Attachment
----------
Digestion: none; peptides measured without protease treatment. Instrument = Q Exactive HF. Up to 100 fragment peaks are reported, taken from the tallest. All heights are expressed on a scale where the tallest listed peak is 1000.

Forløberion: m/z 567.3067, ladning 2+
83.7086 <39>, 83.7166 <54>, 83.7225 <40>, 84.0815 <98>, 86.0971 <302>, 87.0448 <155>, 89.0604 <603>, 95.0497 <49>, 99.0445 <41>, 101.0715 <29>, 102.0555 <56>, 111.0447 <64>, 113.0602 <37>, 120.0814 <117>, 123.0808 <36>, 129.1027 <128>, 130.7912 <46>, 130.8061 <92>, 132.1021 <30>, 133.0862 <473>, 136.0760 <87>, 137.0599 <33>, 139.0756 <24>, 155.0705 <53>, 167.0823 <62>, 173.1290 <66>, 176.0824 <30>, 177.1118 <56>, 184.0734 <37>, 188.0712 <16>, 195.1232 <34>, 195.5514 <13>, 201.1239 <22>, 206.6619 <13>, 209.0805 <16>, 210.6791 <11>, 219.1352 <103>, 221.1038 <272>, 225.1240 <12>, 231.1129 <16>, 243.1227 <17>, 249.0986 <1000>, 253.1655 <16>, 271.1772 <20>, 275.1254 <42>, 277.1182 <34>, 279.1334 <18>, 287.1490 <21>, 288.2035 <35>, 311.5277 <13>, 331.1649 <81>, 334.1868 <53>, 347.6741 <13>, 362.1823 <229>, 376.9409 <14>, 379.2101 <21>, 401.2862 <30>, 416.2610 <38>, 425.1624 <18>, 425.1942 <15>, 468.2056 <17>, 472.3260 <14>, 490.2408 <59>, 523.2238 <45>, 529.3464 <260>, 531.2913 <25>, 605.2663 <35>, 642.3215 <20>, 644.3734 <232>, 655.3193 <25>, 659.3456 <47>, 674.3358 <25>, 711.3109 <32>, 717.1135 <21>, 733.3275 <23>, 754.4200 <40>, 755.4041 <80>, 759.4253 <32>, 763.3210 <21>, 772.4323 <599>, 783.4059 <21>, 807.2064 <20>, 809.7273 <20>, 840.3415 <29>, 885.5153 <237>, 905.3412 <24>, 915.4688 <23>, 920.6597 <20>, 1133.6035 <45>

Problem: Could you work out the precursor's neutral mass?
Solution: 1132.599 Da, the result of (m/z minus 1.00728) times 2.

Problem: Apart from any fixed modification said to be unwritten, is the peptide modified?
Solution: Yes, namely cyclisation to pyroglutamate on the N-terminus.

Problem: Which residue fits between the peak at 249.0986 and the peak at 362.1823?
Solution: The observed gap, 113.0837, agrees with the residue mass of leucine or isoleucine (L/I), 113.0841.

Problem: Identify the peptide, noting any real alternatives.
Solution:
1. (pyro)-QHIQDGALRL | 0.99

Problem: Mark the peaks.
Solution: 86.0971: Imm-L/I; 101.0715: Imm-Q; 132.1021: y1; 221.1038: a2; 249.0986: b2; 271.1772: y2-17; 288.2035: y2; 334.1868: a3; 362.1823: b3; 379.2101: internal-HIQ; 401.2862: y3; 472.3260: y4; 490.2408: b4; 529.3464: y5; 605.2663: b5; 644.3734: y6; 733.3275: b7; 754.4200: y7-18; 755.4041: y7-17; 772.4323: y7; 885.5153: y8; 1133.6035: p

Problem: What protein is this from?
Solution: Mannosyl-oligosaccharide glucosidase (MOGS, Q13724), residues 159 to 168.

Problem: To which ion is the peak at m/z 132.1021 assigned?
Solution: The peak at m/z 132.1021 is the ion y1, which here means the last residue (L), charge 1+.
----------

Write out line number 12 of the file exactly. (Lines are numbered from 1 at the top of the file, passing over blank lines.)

1. (pyro)-QHIQDGALRL | 0.99